Monthly Archives: August 2011

Simply Rocks – Analysis


You would think photographing rocks would be simple, but sometimes things are not as simple as they appear. On the shore of the Columbia River a few weeks back I decided to shoot some images of the beautiful river rock along the shore (in Maryhill State Park).  Here are a few of the decisions or things I had to take into consideration.

  1. Is the composition pleasing? Finding something that really works can take a bit of searching. Sometimes you do some rearranging to get what you what, but doing that can be risky. The image can easily look too contrived or just not natural.
  2. Lighting? In this case it was early morning sunlight. I did try shading (my body)  and using a diffuser to modify the lighting. In the end I chose the low angle sunlight. I used a polarizer and varied the amount of polarization to get the look I wanted.
  3. I varied the shutter speed. There were small rippling waves coming in and that kept the rocks wet. Did I want to see motion or not in the image? I liked the images without water motion– 1/30sec.
  4. Which lens would be best? My 105mm macro or my 24-70mm zoom? I went with the macro.
  5. What aperture? While the rock surface was flat, I did need to make sure the closest and furthest rocks would be sharp. With a 105mm macro this was critical. I found f11 was sufficient.

During the post processing there was a whole different set of questions and decisions to be made. How much contrast? How much color saturation? Any white balance adjustments to be done? Cropping? Touch up? Vignette?


So that is why these “simply rocks” images are more than they appear.

Posted in Uncategorized

Return to the Lavender


Another year has passed and the lavender returned. Due to other obligations in my life, I was not able to get out and capture much of the lavender this year. A couple of weekends ago, I got the chance to capture a field that was still in reasonable condition. It was at Willakenzie Lavender Farm in Yamhill Oregon. I got  out bright and early so I could catch the sunrise on the lavender. As I drove to my destination it was hard to resist all the possible images I saw along the way. There was nice ground fog hanging here and there along the beautiful valley, but I was determined to catch first light on the lavender. Here are a couple images from that morning.




Blog images:

  1. This is an HDR image captured at sunrise. I didn’t quite get the sunburst I hoped for. The image was processed with Nik’s HDR Efx Pro with some additional processing in Lightroom.
  2. The second image taken shortly after sunrise was a “shoot through” were I used a long lens (70-200mm zoom at 190mm) to shoot through some lavender and focus on one lavender stem. Shooting flowers with a long lens is  not typically the first thing that comes to mind, but it can result in nice images. f6.3 at 1/160 sec.
  3. The last image captures the sunrise light just brushing the tops of the lavender. 70mm, f22, 0.5sec.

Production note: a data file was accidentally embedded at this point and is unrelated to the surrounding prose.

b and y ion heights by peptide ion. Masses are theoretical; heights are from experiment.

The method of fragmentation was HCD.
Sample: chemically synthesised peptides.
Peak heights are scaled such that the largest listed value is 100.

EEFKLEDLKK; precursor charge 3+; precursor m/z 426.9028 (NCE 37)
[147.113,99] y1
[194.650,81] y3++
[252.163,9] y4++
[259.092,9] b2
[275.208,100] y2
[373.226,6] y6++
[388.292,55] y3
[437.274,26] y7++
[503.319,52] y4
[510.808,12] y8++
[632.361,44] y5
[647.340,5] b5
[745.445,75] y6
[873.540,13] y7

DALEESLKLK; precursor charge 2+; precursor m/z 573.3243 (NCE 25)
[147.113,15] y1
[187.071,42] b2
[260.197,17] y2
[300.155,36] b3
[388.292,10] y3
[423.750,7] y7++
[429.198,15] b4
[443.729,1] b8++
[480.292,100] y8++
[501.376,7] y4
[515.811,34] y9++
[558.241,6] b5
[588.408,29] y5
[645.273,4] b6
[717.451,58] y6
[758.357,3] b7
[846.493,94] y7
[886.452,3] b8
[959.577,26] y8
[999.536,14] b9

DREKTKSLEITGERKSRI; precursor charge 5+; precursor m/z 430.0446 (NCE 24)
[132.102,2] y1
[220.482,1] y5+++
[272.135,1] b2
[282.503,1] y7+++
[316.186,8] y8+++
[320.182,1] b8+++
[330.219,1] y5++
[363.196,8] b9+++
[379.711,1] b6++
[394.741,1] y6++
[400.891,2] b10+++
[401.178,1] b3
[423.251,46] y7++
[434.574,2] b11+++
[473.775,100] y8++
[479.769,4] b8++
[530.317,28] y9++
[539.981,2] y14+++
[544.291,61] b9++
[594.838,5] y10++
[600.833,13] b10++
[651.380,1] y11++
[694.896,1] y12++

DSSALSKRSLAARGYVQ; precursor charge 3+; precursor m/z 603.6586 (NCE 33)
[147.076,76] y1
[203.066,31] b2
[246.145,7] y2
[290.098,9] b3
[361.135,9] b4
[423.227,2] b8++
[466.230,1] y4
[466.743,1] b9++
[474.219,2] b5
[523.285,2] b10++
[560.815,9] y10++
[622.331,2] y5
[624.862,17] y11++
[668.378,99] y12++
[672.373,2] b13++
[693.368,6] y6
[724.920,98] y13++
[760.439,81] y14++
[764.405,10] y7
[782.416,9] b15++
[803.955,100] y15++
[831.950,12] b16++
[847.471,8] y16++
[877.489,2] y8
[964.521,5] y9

Posted in HDR Photography, Uncategorized

Beyond Sprinklers


A couple of  blogs back I  wrote about shooting backlit flowers early one morning when the sprinklers were on. Then this past month I was roaming around the beautiful Stanford University campus late in the evening looking for images to capture. As I walked around the fountain sculpture shown below (the White Memorial Fountain created by Aristides "Aris" Demetrios) the sun moved back behind it creating a dazzling light show.


I couldn’t help but think of those flowers. Applying what I had learned from shooting them I was prepared to capture this set of images. This is why it is important to practice (I know you probably hate that word) your photographic skills at home and “along the way”. It prepares you for the future when you are at that far away photographic destination.


Besides capturing images from the side and taking advantage of the dark background, I also got down low and took advantage of the blue sky. I under exposed a bit to get the deep twilight sky look shown below.


The last image is one I call “The Mermaid’s Tale”.


Of all the image sets I shot at Stanford, these were the images that got me the most excited and made the creative juices flow. I am glad I was prepared.

Blog Image Notes: As with the flowers I generally had to adjust the EV to –1.- to –2.0 to handle the back light. I also shot with a range of shutter speeds to vary the shape of the falling water. The first image was at 1/80 sec and the last was at 1/800 sec. All images were processed using Lightroom 3 for tonality, etc.. The first two images used the Antique Light preset in Lightroom while the last two images kept the natural color.

After writing this blog I found this recent article about the fountain –

All images of the sculpture have been used with the permission of the artist.

Posted in Uncategorized